Farpoint Group –
For the past few weeks, I've been locked in various dark rooms (OK, it's not as bad as that) performing benchmark tests on a number of wireless LAN systems. Some of the products tested were residential in nature (router/access point combinations), and some were aimed more at the enterprise (standalone fat APs and systems based on wireless switches). I was (and, for that matter, remain more than ever) interested in various aspects of performance, including throughput, time-bounded (or isochronous) behavior critical to real-time services like voice and streaming video, load balancing and optimization, and ease of use. While I'm not going to cover the specific results here (they'll appear in various magazines and other articles), I would like to present you with a little background on some of the core issues, subtle and otherwise, surrounding the benchmarking of WLANs in the event you ever need (or just want) to spend hours or even days on this often-revealing task.
First of all, benchmarking has been around for a long time. The core idea is to present two different configurations of equipment that perform the same function with an identical set of conditions and then see how each does. To use a simple example, consider drag racing (the legal kind, mind you). Take two cars, have their respective drivers hit the gas at the same time and the first one to reach the finish wins. But note the variables - the driver, for example; some drivers may have slower reaction times than others, and thus the potentially superior performance of a given car is masked by a variable that, when and if addressed, could yield a better result on the next run. Thus, the core principle behind benchmarking is to eliminate all variables wherever and whenever possible.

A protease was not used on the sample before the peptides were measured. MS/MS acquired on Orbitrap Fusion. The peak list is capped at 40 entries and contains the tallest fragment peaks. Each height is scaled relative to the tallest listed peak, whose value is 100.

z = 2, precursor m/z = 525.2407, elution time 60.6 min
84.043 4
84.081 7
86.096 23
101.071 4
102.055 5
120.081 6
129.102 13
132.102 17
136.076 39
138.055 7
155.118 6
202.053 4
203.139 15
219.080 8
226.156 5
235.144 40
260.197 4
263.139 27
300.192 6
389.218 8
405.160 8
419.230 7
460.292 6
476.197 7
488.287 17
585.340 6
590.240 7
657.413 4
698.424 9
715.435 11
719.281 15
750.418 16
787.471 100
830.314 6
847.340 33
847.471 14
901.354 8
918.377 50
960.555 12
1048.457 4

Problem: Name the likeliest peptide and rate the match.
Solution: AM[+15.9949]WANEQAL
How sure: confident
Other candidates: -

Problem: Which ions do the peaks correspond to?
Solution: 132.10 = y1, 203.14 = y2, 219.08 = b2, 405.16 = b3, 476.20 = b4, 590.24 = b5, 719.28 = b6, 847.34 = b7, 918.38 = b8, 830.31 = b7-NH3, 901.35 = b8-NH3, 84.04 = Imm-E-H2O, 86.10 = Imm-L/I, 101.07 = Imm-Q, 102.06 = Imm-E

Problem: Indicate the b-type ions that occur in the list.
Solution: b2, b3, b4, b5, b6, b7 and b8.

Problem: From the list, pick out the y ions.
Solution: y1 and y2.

And therein lays the biggest problem for anyone benchmarking WLANs - the rather large number of variables. Here are the important ones you need to be aware of:
The radio environment: WLANs operate in the unlicensed bands, often called the "kitchen sink" or even "garbage" bands. This is because the spectrum we use is already occupied by other services and systems, and we need to put up with any radio interference that might be present - whether from other WLANs, an increasingly-likely phenomenon, or other types of devices that use the same frequency bands. Because WLANs use various forms of spread-spectrum communications, we are somewhat protected, but not completely. If there's a lot of other traffic of any form, or just transient but stronger signals, the benchmark may be impacted. We can deal with this problem by monitoring the radio environment with a spectrum analyzer (still too expensive for most casual users), and by doing multiple (or longer) benchmark runs and averaging the results. Really anomalous (completely unexpected) results are suspect until interference is eliminated as a possibility.